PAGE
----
This is one of four tax rate pages. Each page has compliance rates that would be of interest to Canadian small business owners and bookkeepers working from a home office.
You may want to exhale and take a tea break so you can look through all of my notes on this subject.
You may also be interested in "The Deadlines" page which discusses tax compliance filing deadlines by tax type.
Notice to Site Visitor
I developed this tax rates page as a handy reference for myself. While I do my best to ensure it is accurate and complete, I make it available for your use with the understanding that I cannot be held liable for errors and/or omissions.
Tax information is subject to frequent change so professional advice should be sought prior to acting on any of this information. Please make yourself familiar with my site policies prior torelying on any of the information on this site.
Updated September 4, 2020
With the simplified method, you do not need to keep receipts ... BUT CRA may ask for some documentation to support your claim.
The simplified method can be used for trips relating to:
NOTE: if you live more than 40 kilometers away from medical facilities, keep a travel log ... as you can claim dentist, optometrist, and doctor trips under medical expenses on your personal tax return.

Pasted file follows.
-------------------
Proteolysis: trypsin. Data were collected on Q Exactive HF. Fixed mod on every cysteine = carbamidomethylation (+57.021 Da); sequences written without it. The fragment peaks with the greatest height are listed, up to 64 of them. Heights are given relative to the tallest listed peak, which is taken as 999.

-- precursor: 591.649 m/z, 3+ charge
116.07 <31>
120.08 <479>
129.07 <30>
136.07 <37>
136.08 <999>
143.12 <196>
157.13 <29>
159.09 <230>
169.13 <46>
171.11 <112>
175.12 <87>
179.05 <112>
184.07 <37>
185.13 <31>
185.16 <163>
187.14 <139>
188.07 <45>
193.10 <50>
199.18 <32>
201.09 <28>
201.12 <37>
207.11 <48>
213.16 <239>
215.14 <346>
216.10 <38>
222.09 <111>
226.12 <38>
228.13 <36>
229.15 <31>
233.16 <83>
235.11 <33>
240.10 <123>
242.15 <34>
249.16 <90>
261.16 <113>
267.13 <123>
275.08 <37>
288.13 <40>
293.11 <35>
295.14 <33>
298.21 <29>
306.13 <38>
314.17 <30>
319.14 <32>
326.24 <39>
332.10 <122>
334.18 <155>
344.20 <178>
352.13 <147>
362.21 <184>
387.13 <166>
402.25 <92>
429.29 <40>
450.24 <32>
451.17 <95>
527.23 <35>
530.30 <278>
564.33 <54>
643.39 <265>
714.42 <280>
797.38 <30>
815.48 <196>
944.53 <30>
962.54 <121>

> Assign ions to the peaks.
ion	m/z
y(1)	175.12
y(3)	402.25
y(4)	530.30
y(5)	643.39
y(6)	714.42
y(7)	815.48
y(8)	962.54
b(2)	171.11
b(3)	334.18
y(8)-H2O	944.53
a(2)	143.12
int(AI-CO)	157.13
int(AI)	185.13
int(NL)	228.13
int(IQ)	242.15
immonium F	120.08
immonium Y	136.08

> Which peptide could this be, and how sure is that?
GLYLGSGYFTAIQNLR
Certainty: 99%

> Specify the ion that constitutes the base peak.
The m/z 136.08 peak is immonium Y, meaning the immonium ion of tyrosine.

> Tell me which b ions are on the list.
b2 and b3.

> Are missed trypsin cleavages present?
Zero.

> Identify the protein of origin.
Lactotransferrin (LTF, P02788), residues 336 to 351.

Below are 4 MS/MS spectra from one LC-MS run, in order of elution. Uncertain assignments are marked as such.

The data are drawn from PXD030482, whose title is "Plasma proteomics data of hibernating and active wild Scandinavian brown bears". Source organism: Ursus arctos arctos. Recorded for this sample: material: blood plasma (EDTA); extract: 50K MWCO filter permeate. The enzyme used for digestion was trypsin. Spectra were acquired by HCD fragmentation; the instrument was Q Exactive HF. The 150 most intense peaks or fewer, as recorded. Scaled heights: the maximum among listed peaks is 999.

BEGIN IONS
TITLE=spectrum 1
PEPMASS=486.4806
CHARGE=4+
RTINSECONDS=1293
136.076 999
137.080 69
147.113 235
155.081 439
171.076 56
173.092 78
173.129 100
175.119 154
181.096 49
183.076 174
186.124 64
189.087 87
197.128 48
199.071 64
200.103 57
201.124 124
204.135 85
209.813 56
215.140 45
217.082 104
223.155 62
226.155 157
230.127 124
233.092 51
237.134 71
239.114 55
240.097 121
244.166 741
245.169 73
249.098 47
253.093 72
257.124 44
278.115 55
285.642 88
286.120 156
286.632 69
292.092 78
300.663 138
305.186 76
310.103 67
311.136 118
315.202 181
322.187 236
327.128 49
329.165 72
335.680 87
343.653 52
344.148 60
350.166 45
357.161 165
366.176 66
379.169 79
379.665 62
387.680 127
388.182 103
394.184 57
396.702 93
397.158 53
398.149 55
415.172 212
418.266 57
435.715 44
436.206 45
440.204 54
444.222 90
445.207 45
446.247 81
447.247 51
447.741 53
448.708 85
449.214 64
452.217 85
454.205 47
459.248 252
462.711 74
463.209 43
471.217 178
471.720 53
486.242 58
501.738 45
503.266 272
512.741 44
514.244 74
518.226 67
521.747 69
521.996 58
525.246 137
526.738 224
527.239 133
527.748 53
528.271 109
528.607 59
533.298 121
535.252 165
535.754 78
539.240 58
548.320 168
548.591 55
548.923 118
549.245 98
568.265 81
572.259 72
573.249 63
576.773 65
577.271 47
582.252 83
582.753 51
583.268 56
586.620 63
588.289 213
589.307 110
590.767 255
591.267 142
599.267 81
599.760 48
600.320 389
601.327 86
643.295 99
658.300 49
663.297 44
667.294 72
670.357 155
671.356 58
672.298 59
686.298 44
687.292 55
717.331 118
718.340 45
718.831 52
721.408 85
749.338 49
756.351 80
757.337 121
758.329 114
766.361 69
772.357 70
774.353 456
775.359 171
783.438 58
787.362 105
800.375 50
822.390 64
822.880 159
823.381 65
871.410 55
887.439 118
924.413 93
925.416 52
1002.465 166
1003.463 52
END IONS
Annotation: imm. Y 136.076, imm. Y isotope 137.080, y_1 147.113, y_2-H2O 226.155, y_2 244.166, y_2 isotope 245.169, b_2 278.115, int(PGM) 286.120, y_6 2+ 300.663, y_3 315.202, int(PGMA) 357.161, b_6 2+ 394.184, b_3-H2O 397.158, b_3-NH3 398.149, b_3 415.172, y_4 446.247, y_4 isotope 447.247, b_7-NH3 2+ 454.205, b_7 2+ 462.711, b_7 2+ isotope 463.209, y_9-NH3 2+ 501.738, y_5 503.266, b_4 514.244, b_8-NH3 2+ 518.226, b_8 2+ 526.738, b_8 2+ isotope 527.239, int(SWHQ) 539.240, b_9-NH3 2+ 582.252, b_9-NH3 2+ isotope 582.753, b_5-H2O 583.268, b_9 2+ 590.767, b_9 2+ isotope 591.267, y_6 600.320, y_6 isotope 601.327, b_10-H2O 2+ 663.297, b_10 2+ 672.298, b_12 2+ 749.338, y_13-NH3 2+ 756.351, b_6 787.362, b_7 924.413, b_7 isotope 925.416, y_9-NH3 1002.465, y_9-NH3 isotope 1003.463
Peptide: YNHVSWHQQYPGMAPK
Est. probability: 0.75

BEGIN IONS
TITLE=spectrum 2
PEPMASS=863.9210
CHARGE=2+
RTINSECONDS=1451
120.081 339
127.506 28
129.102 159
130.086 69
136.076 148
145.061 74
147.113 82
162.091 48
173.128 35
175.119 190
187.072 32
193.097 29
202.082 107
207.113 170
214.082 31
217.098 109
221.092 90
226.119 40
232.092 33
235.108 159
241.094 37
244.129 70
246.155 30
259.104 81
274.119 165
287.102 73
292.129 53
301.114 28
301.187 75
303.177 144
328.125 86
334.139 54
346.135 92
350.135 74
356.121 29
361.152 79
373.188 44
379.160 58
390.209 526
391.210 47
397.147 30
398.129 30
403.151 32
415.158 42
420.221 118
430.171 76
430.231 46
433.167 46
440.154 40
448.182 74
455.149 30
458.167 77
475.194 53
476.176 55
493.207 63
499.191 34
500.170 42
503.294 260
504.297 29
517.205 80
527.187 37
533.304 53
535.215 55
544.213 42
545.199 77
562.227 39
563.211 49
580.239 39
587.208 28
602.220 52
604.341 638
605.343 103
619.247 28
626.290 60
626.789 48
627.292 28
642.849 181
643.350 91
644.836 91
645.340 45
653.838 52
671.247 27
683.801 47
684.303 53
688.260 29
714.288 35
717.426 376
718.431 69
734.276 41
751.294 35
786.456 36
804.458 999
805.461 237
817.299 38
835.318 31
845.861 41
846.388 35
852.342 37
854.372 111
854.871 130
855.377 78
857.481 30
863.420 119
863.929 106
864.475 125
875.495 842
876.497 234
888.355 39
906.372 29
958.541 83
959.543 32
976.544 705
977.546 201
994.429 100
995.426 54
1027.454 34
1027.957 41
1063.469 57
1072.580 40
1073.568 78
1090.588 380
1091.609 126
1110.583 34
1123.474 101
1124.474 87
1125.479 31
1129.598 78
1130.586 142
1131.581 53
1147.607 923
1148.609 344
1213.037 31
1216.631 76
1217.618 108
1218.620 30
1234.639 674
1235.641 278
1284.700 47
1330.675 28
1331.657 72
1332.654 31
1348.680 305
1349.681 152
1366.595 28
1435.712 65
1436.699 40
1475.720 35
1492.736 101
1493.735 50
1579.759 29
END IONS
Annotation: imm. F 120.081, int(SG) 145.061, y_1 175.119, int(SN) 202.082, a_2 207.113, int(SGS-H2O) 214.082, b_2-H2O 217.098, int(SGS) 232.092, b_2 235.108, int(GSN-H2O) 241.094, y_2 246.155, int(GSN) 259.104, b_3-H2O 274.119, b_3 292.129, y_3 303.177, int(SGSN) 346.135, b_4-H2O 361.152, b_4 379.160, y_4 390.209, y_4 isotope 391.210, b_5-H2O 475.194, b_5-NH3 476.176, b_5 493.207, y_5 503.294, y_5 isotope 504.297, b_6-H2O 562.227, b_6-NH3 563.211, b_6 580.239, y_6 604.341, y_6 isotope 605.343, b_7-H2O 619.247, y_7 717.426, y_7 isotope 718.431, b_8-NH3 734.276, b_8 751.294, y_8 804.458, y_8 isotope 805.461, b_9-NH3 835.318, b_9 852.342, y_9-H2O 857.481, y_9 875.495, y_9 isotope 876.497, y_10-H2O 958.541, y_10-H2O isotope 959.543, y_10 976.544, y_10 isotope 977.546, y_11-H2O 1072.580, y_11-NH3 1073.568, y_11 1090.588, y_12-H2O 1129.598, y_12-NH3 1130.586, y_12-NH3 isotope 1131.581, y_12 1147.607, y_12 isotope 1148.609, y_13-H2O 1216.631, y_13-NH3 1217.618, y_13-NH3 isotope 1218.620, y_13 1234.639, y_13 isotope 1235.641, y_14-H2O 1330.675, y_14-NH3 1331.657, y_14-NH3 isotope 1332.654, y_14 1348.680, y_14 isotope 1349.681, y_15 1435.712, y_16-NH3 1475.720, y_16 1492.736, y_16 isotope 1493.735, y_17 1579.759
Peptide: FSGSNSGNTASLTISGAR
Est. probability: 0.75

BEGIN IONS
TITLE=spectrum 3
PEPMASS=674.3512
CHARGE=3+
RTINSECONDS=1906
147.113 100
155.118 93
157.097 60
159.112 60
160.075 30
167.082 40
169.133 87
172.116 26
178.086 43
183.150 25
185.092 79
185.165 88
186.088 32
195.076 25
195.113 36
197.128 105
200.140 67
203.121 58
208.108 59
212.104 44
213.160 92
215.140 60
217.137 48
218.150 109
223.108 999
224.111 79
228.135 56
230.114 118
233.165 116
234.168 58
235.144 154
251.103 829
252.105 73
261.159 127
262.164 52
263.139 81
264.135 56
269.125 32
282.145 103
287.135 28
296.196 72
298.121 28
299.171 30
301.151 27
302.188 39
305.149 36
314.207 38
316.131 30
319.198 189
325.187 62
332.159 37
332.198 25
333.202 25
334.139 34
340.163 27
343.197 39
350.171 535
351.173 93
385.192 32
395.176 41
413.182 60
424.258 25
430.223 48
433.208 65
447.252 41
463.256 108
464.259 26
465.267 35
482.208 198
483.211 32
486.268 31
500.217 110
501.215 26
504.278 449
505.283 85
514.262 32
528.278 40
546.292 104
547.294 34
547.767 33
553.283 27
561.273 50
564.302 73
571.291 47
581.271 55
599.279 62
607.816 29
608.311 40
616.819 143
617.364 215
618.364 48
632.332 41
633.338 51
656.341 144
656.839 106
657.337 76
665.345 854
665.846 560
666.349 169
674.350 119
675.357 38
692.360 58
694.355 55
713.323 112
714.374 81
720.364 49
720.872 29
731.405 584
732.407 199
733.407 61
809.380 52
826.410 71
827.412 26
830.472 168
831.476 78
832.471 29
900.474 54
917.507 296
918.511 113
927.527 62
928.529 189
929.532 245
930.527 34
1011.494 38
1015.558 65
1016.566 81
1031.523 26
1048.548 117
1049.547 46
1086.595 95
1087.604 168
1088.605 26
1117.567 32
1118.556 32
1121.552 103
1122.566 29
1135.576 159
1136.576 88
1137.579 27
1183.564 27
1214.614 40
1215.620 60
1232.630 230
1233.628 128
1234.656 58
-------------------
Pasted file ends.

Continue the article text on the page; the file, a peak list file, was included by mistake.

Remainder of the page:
Since 2009, the simplified meal rate has been a flat rate - $17 per meal with a $51 per day maximum. These amounts include sales tax. However, on September 3, 2020, the Trudeau government announced that the rates would increase to $23 per meal immediately and retroactive to January 1, 2020. That equates to $69 per day maximum.
To claim the simplified travel mileage, you must track the mileage of your trips and prorate it. While you don't have to keep your receipts under this method, you may still be asked to provide some kind of proof supporting your claim.
Mileage rates for the 2021 tax year are not released until early 2022. Here are the mileage rates for the 2020 tax year that were released in late January, 2021.
|2020||Province / Territory||2019|
|54.5||Newfoundland & Labrador||57.5|
|49.0||Prince Edward Island||52.0|
Released December 24, 2022
Please note that CRA will release 2023 auto allowances in mid-December 2022.